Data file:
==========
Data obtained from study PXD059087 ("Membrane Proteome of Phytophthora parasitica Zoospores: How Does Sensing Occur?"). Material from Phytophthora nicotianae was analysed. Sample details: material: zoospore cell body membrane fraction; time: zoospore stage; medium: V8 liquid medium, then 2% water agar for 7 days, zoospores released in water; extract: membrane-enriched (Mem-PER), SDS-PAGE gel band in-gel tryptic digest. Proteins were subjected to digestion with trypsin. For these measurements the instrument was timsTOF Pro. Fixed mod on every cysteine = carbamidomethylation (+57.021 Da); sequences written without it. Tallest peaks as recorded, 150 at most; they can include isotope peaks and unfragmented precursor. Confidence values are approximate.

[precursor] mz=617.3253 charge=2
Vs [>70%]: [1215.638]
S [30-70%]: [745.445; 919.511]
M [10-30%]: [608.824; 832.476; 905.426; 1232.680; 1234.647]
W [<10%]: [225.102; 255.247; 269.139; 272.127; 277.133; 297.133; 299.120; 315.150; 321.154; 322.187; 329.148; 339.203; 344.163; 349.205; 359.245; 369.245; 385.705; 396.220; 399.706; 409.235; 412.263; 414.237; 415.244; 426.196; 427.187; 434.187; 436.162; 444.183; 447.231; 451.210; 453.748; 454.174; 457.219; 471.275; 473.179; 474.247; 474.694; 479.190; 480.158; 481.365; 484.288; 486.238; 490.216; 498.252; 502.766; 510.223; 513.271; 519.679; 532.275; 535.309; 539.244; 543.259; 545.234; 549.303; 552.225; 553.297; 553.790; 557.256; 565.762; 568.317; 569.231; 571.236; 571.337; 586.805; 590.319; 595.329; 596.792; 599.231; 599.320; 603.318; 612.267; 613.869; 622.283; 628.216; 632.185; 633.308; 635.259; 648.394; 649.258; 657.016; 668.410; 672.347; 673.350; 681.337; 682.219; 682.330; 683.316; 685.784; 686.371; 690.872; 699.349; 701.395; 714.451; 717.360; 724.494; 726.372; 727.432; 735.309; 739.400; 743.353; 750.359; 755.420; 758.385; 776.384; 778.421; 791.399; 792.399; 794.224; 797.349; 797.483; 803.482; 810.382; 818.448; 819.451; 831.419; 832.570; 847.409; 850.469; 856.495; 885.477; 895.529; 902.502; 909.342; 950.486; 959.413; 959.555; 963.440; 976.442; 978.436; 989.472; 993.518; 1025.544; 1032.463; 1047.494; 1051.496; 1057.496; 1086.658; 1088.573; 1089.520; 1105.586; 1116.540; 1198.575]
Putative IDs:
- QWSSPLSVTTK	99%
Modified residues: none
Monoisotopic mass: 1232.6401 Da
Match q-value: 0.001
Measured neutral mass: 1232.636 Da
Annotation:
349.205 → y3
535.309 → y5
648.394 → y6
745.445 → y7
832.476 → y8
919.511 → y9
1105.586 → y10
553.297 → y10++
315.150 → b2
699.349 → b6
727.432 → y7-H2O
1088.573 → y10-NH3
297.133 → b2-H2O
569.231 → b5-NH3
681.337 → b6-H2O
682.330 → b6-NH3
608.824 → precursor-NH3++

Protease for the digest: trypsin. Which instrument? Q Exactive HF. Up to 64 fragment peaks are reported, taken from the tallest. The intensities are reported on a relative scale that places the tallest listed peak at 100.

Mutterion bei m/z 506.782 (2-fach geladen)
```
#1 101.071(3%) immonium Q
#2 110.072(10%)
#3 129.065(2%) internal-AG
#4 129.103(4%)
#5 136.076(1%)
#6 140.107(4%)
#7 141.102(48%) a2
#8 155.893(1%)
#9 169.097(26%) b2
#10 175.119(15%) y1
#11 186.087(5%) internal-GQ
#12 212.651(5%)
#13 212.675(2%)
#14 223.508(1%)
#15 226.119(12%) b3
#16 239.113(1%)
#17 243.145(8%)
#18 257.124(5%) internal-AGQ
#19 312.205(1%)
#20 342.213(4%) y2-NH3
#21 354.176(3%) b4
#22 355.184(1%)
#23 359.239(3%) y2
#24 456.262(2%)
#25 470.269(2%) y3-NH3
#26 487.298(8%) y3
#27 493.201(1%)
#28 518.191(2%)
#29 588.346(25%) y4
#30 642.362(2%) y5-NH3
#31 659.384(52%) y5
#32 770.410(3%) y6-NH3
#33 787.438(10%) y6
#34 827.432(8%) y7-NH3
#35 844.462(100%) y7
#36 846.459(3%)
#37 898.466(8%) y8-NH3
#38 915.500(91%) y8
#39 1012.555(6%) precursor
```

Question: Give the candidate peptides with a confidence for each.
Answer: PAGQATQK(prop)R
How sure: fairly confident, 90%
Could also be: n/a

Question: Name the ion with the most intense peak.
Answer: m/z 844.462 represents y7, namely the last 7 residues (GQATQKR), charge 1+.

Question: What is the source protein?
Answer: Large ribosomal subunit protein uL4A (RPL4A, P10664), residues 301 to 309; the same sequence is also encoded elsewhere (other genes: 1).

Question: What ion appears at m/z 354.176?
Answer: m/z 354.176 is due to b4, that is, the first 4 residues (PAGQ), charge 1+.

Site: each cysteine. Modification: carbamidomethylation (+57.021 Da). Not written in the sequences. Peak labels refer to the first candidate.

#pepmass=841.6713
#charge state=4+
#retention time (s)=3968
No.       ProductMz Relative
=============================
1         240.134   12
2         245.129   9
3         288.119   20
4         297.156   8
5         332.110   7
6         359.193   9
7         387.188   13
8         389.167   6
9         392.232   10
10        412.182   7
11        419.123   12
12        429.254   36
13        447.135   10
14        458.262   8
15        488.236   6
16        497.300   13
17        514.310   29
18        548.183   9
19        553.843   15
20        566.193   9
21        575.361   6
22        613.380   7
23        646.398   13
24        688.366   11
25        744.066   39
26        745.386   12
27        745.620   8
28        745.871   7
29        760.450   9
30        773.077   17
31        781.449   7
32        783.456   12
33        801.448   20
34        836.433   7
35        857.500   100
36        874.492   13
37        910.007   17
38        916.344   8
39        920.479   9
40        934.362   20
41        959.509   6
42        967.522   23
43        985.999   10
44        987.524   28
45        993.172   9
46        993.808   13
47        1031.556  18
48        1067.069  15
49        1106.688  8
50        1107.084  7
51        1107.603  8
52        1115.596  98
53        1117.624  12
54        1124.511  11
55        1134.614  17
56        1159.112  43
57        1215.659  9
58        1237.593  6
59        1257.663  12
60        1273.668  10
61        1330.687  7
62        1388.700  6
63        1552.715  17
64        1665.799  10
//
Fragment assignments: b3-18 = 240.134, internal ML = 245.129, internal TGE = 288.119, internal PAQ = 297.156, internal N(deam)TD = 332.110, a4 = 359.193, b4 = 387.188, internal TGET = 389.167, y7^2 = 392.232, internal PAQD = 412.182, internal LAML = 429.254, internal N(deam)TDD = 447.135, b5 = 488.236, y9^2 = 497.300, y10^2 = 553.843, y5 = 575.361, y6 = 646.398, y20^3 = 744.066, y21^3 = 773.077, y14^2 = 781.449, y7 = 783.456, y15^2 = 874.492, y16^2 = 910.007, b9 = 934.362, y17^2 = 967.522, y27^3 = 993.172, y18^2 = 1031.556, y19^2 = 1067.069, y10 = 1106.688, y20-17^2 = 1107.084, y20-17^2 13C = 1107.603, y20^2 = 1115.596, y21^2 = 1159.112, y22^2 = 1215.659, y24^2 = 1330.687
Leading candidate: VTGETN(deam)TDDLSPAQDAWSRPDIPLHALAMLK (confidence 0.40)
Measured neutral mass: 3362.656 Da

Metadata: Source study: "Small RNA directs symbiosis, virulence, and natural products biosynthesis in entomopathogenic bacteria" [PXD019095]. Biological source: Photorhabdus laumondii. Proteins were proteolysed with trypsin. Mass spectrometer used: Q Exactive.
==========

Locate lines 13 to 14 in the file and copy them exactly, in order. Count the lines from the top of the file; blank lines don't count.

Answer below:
Annotation:
349.205 → y3